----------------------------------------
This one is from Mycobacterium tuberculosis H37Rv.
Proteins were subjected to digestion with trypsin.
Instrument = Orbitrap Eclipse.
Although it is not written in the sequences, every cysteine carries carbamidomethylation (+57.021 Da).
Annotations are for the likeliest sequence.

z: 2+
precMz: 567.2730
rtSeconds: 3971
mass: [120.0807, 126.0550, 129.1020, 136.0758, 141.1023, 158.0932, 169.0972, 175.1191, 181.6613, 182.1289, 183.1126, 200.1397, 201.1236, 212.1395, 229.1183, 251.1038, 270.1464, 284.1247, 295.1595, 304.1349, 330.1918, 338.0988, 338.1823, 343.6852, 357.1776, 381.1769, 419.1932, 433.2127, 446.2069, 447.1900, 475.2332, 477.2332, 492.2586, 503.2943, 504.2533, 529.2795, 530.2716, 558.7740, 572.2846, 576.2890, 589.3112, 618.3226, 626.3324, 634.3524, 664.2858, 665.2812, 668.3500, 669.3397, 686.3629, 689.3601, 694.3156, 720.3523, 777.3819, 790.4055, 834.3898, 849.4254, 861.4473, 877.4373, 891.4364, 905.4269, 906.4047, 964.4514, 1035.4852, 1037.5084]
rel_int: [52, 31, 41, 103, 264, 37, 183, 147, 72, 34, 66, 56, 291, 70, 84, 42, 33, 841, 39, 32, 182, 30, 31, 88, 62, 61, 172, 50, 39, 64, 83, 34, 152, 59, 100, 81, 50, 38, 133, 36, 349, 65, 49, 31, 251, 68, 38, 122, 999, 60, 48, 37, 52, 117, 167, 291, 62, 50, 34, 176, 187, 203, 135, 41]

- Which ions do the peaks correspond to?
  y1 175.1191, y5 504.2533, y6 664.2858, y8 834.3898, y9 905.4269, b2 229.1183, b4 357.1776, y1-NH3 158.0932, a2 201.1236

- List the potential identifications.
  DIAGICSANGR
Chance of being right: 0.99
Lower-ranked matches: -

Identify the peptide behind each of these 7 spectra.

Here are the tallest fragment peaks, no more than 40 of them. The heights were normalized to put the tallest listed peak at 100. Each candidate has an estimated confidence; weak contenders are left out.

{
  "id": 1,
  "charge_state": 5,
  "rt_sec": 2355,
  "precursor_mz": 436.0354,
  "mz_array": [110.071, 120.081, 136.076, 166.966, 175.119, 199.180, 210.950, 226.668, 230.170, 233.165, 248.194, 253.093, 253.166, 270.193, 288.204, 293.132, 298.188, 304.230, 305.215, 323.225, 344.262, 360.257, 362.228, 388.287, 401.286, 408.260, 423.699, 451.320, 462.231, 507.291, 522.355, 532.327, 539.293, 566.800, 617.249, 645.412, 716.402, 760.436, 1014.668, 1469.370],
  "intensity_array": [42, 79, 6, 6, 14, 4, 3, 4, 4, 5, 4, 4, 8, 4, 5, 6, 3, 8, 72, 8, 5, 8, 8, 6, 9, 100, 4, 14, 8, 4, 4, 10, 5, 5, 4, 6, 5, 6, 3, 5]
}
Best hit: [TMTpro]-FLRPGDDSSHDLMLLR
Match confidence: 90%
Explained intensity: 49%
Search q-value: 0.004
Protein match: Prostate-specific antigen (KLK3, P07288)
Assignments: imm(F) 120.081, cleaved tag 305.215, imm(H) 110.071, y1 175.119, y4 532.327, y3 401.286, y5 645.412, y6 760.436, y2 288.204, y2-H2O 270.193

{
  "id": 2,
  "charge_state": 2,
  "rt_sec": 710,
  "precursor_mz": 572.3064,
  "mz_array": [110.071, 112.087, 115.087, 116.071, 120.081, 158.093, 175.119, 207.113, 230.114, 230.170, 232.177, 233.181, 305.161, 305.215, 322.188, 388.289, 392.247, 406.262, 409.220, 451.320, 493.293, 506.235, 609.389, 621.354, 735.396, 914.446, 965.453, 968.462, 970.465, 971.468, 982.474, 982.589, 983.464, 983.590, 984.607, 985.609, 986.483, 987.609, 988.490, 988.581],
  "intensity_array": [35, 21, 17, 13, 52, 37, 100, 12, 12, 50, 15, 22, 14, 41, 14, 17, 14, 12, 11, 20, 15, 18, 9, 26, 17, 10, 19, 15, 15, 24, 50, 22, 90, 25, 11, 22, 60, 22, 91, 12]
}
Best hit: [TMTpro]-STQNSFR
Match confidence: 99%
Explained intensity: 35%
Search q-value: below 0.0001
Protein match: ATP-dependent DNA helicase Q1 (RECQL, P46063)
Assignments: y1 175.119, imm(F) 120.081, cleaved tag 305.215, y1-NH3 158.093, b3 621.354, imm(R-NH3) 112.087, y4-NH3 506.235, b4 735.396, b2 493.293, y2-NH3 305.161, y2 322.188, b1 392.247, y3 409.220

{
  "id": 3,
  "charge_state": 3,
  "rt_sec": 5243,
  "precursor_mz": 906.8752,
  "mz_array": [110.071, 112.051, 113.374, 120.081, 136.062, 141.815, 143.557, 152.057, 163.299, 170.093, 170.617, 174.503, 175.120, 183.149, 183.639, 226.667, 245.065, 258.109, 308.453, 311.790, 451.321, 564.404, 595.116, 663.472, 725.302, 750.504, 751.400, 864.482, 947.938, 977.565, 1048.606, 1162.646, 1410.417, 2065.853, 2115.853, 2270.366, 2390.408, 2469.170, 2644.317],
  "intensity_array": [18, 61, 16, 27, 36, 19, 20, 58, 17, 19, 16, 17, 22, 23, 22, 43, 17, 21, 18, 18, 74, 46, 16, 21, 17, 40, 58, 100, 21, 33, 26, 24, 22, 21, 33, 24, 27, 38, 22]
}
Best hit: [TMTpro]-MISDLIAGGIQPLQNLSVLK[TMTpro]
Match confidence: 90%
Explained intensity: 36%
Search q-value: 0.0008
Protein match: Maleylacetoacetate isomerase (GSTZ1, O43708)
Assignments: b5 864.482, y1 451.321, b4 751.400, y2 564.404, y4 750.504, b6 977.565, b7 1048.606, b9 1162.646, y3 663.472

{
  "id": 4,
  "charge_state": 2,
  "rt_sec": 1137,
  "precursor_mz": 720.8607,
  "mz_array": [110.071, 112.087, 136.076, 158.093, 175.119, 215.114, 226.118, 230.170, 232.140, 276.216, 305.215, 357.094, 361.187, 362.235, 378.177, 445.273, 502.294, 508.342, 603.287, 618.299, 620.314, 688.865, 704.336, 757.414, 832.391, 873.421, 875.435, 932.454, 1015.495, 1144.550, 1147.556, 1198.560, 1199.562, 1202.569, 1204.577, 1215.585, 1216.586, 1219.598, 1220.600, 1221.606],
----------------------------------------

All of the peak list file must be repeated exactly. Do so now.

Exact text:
This one is from Mycobacterium tuberculosis H37Rv.
Proteins were subjected to digestion with trypsin.
Instrument = Orbitrap Eclipse.
Although it is not written in the sequences, every cysteine carries carbamidomethylation (+57.021 Da).
Annotations are for the likeliest sequence.

z: 2+
precMz: 567.2730
rtSeconds: 3971
mass: [120.0807, 126.0550, 129.1020, 136.0758, 141.1023, 158.0932, 169.0972, 175.1191, 181.6613, 182.1289, 183.1126, 200.1397, 201.1236, 212.1395, 229.1183, 251.1038, 270.1464, 284.1247, 295.1595, 304.1349, 330.1918, 338.0988, 338.1823, 343.6852, 357.1776, 381.1769, 419.1932, 433.2127, 446.2069, 447.1900, 475.2332, 477.2332, 492.2586, 503.2943, 504.2533, 529.2795, 530.2716, 558.7740, 572.2846, 576.2890, 589.3112, 618.3226, 626.3324, 634.3524, 664.2858, 665.2812, 668.3500, 669.3397, 686.3629, 689.3601, 694.3156, 720.3523, 777.3819, 790.4055, 834.3898, 849.4254, 861.4473, 877.4373, 891.4364, 905.4269, 906.4047, 964.4514, 1035.4852, 1037.5084]
rel_int: [52, 31, 41, 103, 264, 37, 183, 147, 72, 34, 66, 56, 291, 70, 84, 42, 33, 841, 39, 32, 182, 30, 31, 88, 62, 61, 172, 50, 39, 64, 83, 34, 152, 59, 100, 81, 50, 38, 133, 36, 349, 65, 49, 31, 251, 68, 38, 122, 999, 60, 48, 37, 52, 117, 167, 291, 62, 50, 34, 176, 187, 203, 135, 41]

- Which ions do the peaks correspond to?
  y1 175.1191, y5 504.2533, y6 664.2858, y8 834.3898, y9 905.4269, b2 229.1183, b4 357.1776, y1-NH3 158.0932, a2 201.1236

- List the potential identifications.
  DIAGICSANGR
Chance of being right: 0.99
Lower-ranked matches: -

Identify the peptide behind each of these 7 spectra.

Here are the tallest fragment peaks, no more than 40 of them. The heights were normalized to put the tallest listed peak at 100. Each candidate has an estimated confidence; weak contenders are left out.

{
  "id": 1,
  "charge_state": 5,
  "rt_sec": 2355,
  "precursor_mz": 436.0354,
  "mz_array": [110.071, 120.081, 136.076, 166.966, 175.119, 199.180, 210.950, 226.668, 230.170, 233.165, 248.194, 253.093, 253.166, 270.193, 288.204, 293.132, 298.188, 304.230, 305.215, 323.225, 344.262, 360.257, 362.228, 388.287, 401.286, 408.260, 423.699, 451.320, 462.231, 507.291, 522.355, 532.327, 539.293, 566.800, 617.249, 645.412, 716.402, 760.436, 1014.668, 1469.370],
  "intensity_array": [42, 79, 6, 6, 14, 4, 3, 4, 4, 5, 4, 4, 8, 4, 5, 6, 3, 8, 72, 8, 5, 8, 8, 6, 9, 100, 4, 14, 8, 4, 4, 10, 5, 5, 4, 6, 5, 6, 3, 5]
}
Best hit: [TMTpro]-FLRPGDDSSHDLMLLR
Match confidence: 90%
Explained intensity: 49%
Search q-value: 0.004
Protein match: Prostate-specific antigen (KLK3, P07288)
Assignments: imm(F) 120.081, cleaved tag 305.215, imm(H) 110.071, y1 175.119, y4 532.327, y3 401.286, y5 645.412, y6 760.436, y2 288.204, y2-H2O 270.193

{
  "id": 2,
  "charge_state": 2,
  "rt_sec": 710,
  "precursor_mz": 572.3064,
  "mz_array": [110.071, 112.087, 115.087, 116.071, 120.081, 158.093, 175.119, 207.113, 230.114, 230.170, 232.177, 233.181, 305.161, 305.215, 322.188, 388.289, 392.247, 406.262, 409.220, 451.320, 493.293, 506.235, 609.389, 621.354, 735.396, 914.446, 965.453, 968.462, 970.465, 971.468, 982.474, 982.589, 983.464, 983.590, 984.607, 985.609, 986.483, 987.609, 988.490, 988.581],
  "intensity_array": [35, 21, 17, 13, 52, 37, 100, 12, 12, 50, 15, 22, 14, 41, 14, 17, 14, 12, 11, 20, 15, 18, 9, 26, 17, 10, 19, 15, 15, 24, 50, 22, 90, 25, 11, 22, 60, 22, 91, 12]
}
Best hit: [TMTpro]-STQNSFR
Match confidence: 99%
Explained intensity: 35%
Search q-value: below 0.0001
Protein match: ATP-dependent DNA helicase Q1 (RECQL, P46063)
Assignments: y1 175.119, imm(F) 120.081, cleaved tag 305.215, y1-NH3 158.093, b3 621.354, imm(R-NH3) 112.087, y4-NH3 506.235, b4 735.396, b2 493.293, y2-NH3 305.161, y2 322.188, b1 392.247, y3 409.220

{
  "id": 3,
  "charge_state": 3,
  "rt_sec": 5243,
  "precursor_mz": 906.8752,
  "mz_array": [110.071, 112.051, 113.374, 120.081, 136.062, 141.815, 143.557, 152.057, 163.299, 170.093, 170.617, 174.503, 175.120, 183.149, 183.639, 226.667, 245.065, 258.109, 308.453, 311.790, 451.321, 564.404, 595.116, 663.472, 725.302, 750.504, 751.400, 864.482, 947.938, 977.565, 1048.606, 1162.646, 1410.417, 2065.853, 2115.853, 2270.366, 2390.408, 2469.170, 2644.317],
  "intensity_array": [18, 61, 16, 27, 36, 19, 20, 58, 17, 19, 16, 17, 22, 23, 22, 43, 17, 21, 18, 18, 74, 46, 16, 21, 17, 40, 58, 100, 21, 33, 26, 24, 22, 21, 33, 24, 27, 38, 22]
}
Best hit: [TMTpro]-MISDLIAGGIQPLQNLSVLK[TMTpro]
Match confidence: 90%
Explained intensity: 36%
Search q-value: 0.0008
Protein match: Maleylacetoacetate isomerase (GSTZ1, O43708)
Assignments: b5 864.482, y1 451.321, b4 751.400, y2 564.404, y4 750.504, b6 977.565, b7 1048.606, b9 1162.646, y3 663.472

{
  "id": 4,
  "charge_state": 2,
  "rt_sec": 1137,
  "precursor_mz": 720.8607,
  "mz_array": [110.071, 112.087, 136.076, 158.093, 175.119, 215.114, 226.118, 230.170, 232.140, 276.216, 305.215, 357.094, 361.187, 362.235, 378.177, 445.273, 502.294, 508.342, 603.287, 618.299, 620.314, 688.865, 704.336, 757.414, 832.391, 873.421, 875.435, 932.454, 1015.495, 1144.550, 1147.556, 1198.560, 1199.562, 1202.569, 1204.577, 1215.585, 1216.586, 1219.598, 1220.600, 1221.606],